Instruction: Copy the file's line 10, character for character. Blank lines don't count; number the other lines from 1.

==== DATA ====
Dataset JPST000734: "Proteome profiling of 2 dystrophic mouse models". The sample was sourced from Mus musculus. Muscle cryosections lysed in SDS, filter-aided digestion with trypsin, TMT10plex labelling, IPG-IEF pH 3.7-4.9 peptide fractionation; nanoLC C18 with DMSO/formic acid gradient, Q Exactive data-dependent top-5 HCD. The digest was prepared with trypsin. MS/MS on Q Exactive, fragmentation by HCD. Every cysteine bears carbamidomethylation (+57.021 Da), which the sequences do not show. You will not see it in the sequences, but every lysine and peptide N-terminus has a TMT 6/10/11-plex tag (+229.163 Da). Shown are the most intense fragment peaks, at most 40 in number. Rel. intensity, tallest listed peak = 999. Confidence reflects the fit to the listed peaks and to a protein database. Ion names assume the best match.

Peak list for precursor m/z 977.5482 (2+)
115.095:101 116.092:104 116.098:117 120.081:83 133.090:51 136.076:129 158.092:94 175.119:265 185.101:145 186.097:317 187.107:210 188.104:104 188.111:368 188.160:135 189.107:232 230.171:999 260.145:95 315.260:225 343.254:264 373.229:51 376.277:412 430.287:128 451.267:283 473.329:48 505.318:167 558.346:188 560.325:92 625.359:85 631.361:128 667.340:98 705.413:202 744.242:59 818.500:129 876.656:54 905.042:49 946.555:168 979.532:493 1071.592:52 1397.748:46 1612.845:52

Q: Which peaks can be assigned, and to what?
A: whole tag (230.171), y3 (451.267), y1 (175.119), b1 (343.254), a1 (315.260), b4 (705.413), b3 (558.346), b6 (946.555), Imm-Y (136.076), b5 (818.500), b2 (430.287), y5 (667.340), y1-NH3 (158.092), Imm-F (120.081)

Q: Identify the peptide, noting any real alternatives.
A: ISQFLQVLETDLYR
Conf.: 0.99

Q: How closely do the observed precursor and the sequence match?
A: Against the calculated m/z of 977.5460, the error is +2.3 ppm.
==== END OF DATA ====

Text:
A: Against the calculated m/z of 977.5460, the error is +2.3 ppm.